A Statutory Review of Bankruptcy Valuation Issues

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Contributed by Andrea Saavedra

Valuation issues arise at every stage of a large chapter 11 case.  While many articles are devoted to the role of financial analysts (and, indeed, the American Bankruptcy Institute recently released a book (http://bookstore.abi.org/practical-guide-bankruptcy-valuation) covering the issue in depth), the Bankruptcy Code itself sets out the legal framework (and timeline) for when valuation issues may come to a head.  In a series of articles, we’ll explore these “valuation-infused” provisions of the Bankruptcy Code and provide a report on the most significant decisions that define these provisions, as well as report on recent chapter 11 cases in which they may have been litigated.  Among other things, we will be exploring the following issues in this series:

  • What constitutes insolvency?  (focusing on sections 101(32) and 548 of the Bankruptcy Code)
  • How does a prepetition secured creditor determine the value of its claim and secured interest?  (focusing on section 506 of the Bankruptcy Code)
  • When is a prepetition secured creditor entitled to adequate protection or relief from the automatic stay to foreclose on its collateral interests? (focusing on sections 361 and 362 of the Bankruptcy Code)
  • How does valuation play out in a contested debtor in possession financing or motion to seek authority to use cash collateral? (focusing on sections 363 and 364 of the Bankruptcy Code)
  • When do valuation issues arise in the context of 363 sales? (focusing on section 363 of the Bankruptcy Code)
  • How is valuation implicated, if at all, in the Bankruptcy Code’s adequate assurance requirements relating to assumption or assignment of executory contracts and unexpired leases? (focusing on section 365 of the Bankruptcy Code)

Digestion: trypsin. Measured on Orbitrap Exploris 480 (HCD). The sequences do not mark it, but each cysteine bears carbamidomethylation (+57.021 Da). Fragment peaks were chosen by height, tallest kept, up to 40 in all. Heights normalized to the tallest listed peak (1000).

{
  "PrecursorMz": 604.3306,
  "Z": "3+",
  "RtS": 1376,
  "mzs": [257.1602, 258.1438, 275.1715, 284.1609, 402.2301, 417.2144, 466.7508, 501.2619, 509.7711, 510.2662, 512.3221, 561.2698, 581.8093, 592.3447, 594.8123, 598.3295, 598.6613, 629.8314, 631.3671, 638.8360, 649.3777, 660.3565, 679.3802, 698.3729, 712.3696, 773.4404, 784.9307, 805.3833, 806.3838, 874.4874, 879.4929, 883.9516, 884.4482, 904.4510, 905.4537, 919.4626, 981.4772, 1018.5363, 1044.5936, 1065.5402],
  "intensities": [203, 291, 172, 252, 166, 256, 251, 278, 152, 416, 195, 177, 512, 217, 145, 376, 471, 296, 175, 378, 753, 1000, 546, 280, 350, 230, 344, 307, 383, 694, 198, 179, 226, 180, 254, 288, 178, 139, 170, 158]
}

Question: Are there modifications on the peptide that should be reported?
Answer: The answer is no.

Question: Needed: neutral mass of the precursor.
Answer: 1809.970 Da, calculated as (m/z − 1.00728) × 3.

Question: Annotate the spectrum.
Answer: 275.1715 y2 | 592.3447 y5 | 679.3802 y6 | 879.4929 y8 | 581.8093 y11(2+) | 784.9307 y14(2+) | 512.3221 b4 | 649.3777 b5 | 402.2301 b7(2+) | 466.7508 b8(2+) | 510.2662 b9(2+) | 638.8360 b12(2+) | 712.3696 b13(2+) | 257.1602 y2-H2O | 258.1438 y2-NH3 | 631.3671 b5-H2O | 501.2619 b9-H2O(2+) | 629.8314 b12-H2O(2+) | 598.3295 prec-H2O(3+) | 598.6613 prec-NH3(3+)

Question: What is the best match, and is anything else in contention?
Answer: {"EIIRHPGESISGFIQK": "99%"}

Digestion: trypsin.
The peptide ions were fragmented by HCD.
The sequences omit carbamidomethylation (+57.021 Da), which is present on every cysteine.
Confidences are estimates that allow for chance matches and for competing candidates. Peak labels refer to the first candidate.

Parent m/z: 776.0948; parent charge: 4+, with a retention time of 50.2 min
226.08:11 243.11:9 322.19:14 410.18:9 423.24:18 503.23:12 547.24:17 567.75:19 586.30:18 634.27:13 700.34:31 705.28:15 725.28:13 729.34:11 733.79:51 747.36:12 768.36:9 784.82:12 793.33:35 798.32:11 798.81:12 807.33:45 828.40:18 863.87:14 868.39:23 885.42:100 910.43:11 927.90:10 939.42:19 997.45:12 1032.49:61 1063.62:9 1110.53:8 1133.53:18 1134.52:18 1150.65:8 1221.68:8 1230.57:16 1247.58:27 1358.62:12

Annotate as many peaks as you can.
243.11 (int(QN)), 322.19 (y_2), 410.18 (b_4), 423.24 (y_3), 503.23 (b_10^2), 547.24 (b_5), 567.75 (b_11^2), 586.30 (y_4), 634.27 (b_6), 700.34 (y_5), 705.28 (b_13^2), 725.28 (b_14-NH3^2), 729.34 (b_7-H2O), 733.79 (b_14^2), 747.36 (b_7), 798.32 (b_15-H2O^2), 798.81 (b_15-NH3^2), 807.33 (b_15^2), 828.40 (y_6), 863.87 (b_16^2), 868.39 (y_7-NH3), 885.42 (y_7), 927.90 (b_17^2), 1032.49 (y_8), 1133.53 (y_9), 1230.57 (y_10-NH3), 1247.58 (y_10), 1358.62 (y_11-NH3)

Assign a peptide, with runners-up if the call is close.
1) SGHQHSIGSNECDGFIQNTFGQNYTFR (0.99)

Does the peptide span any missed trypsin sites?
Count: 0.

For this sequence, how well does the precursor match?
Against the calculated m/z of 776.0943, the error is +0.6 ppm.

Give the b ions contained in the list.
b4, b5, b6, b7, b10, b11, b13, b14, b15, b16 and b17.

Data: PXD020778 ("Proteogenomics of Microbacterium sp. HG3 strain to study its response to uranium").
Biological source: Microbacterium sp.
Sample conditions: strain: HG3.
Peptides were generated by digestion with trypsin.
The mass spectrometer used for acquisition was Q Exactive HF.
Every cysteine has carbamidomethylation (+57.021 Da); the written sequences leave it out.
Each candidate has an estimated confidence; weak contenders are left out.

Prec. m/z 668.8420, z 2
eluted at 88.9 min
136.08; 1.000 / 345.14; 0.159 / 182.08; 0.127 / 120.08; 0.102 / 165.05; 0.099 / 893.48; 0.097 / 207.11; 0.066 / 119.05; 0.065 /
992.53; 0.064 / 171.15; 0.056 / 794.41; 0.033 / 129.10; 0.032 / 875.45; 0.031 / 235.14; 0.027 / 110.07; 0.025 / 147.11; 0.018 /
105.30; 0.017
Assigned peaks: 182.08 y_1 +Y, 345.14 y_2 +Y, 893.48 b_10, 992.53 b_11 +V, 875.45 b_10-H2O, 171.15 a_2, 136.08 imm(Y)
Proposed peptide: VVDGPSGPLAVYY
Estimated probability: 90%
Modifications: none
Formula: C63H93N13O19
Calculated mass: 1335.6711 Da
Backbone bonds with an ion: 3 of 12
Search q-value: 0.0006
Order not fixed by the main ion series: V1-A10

• What is the current state of the law on litigating valuation in fraudulent transfer or preference actions, and what are current best practices for using expert testimony in such actions?  (focusing on sections 547 and 548 of the Bankruptcy Code)
  • How does valuation come into play in the confirmation context, whether on a consensual or cramdown basis? (focusing on sections 1123, 1124, and 1129 of the Bankruptcy Code)
  • Given recent market trend (including, in particular, the increasing frequency of 363 sales in chapter 11 restructurings), should the Bankruptcy Code be amended to provide a discharge to liquidating debtors?  (focusing on section 1141 of the Bankruptcy Code)
  • How does the principle of finality provided in the Bankruptcy Code reflect the underlying principles of distributive equality among similarly situated creditors?
  • Does the Bankruptcy Code reflect a market theory of valuation, or something else?

In developing answers to these varied questions, we will be reaching out to other contributors and hoping to provide some useful, fun, and timely tips and thoughts about bankruptcy valuation issues from the statutory lens of the Bankruptcy Code.  As always, we would welcome any suggestions from our readers for topics to be included in this series, A Slice of the Pie.  You can send us an email with your suggestions by clicking here.